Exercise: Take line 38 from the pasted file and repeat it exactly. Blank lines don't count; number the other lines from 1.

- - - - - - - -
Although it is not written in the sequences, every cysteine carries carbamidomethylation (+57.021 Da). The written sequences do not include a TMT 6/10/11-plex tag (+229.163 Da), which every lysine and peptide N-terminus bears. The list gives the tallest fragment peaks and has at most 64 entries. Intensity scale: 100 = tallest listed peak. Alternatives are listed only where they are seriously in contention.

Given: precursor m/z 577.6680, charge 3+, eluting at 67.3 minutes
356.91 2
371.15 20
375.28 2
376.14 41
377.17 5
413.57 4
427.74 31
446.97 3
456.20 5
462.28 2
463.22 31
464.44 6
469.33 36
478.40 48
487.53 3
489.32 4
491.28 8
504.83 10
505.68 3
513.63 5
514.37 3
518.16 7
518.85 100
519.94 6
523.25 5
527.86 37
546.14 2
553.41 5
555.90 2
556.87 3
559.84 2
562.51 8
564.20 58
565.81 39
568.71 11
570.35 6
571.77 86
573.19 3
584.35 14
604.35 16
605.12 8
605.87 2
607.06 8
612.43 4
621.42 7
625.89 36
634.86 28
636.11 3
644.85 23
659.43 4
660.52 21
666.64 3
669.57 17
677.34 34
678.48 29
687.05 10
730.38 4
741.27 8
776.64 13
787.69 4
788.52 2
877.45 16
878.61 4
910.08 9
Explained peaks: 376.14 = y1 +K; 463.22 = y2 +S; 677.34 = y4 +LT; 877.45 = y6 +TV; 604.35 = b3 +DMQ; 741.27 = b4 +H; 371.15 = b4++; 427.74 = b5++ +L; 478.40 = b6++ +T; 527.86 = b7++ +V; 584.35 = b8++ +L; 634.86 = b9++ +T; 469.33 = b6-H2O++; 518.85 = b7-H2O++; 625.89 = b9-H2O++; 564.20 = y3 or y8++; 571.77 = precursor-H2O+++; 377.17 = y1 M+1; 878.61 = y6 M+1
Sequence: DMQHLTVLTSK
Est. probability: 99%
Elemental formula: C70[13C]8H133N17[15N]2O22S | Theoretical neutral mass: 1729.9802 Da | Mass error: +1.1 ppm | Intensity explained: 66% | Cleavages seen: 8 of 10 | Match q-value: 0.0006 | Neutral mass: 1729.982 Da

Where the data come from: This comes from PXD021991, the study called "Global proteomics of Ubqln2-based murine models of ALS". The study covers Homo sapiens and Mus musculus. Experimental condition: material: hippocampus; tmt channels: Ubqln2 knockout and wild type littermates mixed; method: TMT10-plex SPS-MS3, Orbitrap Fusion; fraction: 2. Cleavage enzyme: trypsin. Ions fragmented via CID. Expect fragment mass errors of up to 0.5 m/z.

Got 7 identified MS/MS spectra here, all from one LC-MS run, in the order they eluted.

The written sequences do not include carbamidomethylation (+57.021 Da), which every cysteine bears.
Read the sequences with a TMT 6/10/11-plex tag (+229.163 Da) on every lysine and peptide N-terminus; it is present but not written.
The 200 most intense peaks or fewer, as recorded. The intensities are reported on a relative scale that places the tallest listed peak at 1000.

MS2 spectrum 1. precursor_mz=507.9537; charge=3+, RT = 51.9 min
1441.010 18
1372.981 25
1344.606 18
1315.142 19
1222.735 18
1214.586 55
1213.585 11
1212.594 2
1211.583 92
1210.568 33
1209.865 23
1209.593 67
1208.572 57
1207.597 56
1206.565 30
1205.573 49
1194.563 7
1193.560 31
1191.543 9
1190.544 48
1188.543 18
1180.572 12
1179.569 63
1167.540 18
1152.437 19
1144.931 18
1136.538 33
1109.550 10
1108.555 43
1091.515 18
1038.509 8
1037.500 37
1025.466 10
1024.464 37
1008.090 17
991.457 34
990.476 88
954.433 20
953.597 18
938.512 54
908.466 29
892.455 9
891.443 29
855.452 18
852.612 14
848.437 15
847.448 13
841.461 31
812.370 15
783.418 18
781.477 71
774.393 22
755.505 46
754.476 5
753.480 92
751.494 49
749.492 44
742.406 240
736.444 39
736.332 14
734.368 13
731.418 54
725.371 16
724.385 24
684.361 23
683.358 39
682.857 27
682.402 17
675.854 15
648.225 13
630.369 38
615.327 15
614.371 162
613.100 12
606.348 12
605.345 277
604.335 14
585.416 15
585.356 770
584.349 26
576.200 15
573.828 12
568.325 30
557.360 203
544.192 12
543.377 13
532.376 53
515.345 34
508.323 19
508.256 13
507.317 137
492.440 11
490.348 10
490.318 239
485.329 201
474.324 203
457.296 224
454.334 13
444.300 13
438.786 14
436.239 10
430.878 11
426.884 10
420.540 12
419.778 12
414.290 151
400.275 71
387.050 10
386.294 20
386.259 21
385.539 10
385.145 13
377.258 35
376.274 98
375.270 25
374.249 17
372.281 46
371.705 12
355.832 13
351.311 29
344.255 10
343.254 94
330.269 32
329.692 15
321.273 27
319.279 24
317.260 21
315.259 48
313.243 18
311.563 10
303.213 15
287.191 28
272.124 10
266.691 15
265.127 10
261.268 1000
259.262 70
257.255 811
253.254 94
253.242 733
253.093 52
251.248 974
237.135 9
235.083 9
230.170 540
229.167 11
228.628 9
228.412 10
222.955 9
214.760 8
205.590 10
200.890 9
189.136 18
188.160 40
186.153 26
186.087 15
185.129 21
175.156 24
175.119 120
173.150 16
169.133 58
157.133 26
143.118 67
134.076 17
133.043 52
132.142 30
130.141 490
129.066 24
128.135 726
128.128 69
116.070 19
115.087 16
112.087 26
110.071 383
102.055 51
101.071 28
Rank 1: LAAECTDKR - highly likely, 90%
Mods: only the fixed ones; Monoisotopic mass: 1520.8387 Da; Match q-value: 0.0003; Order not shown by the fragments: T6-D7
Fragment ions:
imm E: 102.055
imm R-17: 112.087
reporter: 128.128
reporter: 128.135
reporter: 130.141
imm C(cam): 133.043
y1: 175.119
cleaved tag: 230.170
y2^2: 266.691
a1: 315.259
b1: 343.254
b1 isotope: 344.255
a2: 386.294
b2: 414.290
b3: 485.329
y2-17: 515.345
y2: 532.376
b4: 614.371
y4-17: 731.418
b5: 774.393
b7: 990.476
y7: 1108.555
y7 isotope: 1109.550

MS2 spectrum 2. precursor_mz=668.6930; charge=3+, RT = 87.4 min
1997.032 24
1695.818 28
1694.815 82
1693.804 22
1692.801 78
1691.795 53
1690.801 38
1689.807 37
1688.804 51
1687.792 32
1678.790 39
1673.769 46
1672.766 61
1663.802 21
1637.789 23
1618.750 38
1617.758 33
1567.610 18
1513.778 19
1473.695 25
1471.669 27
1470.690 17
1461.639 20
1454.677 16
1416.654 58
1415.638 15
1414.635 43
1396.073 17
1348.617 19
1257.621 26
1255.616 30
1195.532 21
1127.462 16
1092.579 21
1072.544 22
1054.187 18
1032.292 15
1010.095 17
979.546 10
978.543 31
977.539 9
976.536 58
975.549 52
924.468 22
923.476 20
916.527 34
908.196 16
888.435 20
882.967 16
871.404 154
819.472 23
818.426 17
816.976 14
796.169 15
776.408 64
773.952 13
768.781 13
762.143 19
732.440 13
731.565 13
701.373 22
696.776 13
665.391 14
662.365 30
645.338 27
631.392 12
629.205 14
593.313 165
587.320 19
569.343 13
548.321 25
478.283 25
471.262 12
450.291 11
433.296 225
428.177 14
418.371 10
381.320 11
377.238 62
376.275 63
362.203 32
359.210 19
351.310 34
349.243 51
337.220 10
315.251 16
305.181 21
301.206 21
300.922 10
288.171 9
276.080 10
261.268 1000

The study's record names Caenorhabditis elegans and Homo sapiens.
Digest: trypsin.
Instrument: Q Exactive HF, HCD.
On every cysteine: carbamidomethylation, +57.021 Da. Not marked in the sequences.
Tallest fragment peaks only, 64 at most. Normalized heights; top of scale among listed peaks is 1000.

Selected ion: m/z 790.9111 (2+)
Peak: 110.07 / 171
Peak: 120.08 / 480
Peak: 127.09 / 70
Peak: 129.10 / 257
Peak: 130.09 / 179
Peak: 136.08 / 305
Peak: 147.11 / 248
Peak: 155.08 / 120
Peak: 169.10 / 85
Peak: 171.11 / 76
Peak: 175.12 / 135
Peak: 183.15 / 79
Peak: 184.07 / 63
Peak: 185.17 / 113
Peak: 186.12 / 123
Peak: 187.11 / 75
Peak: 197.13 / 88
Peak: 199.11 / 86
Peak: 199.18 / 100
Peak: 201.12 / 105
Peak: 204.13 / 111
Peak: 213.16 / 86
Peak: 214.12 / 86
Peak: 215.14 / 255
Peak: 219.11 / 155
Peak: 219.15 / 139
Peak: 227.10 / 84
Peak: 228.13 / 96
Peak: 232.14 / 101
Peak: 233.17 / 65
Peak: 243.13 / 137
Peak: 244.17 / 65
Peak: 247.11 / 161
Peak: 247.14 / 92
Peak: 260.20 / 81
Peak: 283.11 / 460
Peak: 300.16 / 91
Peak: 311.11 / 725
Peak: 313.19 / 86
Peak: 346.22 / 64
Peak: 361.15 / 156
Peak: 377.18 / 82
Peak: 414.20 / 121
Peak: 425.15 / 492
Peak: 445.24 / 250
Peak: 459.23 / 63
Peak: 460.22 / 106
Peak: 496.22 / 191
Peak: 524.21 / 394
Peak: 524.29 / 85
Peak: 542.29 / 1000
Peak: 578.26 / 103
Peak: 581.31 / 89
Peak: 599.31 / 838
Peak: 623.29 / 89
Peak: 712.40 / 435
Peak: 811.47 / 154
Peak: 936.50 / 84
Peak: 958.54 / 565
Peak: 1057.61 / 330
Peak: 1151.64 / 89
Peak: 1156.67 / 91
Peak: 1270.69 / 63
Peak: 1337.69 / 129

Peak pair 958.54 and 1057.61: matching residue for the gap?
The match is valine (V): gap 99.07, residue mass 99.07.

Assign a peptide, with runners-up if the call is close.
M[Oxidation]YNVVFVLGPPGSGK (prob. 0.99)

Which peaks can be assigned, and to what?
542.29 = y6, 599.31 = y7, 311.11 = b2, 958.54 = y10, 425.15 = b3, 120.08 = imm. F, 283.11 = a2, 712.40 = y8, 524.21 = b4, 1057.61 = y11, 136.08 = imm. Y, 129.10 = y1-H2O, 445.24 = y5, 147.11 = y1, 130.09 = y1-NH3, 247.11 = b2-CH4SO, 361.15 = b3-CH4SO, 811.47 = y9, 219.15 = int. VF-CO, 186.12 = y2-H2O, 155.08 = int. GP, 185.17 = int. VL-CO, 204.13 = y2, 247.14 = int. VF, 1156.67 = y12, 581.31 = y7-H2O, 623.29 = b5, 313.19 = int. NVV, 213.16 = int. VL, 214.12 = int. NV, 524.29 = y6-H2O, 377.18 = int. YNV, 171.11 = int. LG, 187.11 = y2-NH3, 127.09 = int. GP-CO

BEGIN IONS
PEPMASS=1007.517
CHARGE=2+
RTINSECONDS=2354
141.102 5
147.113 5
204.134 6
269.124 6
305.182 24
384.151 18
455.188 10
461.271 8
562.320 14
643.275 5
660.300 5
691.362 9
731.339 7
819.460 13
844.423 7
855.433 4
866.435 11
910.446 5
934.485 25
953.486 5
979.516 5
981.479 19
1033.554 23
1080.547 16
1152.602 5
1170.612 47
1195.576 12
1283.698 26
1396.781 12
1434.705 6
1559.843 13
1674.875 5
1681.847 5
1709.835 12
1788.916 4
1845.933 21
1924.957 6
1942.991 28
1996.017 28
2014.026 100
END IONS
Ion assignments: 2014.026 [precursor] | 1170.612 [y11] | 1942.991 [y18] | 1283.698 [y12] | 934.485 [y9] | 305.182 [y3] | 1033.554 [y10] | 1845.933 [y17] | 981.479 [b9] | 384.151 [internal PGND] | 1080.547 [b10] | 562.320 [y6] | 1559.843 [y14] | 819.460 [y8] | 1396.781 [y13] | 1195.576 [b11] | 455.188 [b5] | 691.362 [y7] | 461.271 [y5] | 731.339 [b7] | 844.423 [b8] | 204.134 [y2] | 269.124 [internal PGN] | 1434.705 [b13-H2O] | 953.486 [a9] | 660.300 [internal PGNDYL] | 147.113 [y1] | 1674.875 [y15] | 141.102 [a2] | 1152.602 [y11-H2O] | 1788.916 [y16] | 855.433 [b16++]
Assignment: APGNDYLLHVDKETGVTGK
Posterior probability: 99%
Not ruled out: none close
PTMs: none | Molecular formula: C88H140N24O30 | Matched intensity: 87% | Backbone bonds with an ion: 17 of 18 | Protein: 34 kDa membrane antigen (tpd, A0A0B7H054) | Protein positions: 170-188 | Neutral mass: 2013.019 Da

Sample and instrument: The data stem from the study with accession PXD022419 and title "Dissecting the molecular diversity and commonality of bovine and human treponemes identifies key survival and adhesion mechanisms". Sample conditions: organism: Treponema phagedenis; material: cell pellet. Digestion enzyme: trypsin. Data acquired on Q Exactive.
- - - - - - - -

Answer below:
570.35 6